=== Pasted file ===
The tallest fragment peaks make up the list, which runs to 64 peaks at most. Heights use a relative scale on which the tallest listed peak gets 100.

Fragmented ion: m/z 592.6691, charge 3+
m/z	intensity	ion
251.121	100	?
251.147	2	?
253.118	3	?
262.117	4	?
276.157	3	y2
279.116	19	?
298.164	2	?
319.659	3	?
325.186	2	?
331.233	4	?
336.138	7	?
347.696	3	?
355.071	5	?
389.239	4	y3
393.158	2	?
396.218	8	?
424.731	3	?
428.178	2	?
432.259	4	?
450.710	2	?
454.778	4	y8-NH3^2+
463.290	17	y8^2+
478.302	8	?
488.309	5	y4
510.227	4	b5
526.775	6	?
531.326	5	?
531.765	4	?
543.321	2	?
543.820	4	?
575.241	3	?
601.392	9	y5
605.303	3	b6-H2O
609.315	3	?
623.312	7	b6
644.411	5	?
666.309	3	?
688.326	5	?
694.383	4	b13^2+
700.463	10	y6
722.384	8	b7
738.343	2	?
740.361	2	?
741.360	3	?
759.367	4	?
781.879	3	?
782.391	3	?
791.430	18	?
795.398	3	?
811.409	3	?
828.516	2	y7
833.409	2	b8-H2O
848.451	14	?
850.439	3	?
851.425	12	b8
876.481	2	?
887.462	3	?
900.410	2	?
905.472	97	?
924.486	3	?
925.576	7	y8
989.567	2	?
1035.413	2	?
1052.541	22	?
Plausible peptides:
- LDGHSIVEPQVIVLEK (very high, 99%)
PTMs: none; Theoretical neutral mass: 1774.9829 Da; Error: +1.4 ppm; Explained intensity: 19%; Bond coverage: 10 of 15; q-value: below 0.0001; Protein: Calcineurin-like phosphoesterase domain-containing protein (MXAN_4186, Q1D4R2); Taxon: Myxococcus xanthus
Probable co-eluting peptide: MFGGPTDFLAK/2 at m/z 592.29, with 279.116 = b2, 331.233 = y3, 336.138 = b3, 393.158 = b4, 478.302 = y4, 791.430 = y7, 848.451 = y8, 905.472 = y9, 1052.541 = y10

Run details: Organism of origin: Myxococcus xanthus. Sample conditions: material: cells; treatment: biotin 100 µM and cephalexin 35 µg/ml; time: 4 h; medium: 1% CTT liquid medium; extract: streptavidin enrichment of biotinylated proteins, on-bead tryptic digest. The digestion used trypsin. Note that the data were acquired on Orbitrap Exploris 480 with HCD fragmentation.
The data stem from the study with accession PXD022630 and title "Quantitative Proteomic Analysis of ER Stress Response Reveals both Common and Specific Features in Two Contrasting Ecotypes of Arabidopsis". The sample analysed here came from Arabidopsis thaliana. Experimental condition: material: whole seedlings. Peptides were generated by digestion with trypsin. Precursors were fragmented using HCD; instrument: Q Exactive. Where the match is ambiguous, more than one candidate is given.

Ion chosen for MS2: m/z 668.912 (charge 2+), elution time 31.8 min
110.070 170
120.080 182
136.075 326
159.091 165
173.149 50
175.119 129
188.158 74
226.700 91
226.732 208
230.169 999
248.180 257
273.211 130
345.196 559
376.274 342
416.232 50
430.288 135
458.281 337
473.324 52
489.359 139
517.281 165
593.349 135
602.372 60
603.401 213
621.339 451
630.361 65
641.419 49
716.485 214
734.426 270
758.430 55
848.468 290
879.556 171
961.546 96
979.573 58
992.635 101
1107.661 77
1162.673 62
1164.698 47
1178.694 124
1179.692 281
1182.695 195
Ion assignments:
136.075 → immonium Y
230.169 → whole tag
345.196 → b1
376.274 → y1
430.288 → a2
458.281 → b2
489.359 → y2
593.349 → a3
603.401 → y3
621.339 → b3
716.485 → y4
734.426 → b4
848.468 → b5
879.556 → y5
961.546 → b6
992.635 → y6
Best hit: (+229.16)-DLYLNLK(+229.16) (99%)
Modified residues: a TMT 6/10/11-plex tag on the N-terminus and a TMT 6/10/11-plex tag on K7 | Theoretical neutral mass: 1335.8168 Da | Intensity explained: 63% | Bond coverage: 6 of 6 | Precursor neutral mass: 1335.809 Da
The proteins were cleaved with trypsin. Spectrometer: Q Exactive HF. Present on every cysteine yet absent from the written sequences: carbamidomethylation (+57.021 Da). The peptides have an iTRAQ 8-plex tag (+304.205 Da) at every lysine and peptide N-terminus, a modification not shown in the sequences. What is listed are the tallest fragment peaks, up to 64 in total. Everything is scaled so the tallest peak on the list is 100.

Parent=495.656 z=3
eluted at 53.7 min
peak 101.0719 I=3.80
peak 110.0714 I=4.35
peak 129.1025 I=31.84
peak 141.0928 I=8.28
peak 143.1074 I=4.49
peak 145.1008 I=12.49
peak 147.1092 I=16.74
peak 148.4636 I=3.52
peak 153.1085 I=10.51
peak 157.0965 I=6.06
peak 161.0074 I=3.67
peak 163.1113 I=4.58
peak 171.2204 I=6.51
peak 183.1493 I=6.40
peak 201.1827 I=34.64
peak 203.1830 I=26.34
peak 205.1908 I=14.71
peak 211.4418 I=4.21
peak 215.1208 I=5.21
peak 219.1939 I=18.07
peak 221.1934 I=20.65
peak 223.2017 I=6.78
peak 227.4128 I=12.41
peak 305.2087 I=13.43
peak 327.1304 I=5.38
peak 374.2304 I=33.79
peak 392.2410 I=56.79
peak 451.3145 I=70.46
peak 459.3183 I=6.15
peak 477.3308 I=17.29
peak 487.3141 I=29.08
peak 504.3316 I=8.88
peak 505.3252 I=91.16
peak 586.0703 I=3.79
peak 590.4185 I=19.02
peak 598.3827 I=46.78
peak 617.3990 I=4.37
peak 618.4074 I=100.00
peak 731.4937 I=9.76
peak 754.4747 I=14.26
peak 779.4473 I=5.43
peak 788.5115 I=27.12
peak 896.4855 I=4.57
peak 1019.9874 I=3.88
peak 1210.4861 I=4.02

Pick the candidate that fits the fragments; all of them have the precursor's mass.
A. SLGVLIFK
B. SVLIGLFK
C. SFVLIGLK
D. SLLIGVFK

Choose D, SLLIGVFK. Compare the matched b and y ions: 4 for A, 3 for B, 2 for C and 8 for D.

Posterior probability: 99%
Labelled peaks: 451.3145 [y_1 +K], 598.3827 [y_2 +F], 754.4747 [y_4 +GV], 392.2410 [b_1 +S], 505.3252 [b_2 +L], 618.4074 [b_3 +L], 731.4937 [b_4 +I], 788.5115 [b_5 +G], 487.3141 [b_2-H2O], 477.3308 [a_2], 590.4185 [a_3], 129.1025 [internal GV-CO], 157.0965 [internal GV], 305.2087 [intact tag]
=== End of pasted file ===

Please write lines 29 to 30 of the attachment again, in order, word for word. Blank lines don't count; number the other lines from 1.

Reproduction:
526.775	6	?
531.326	5	?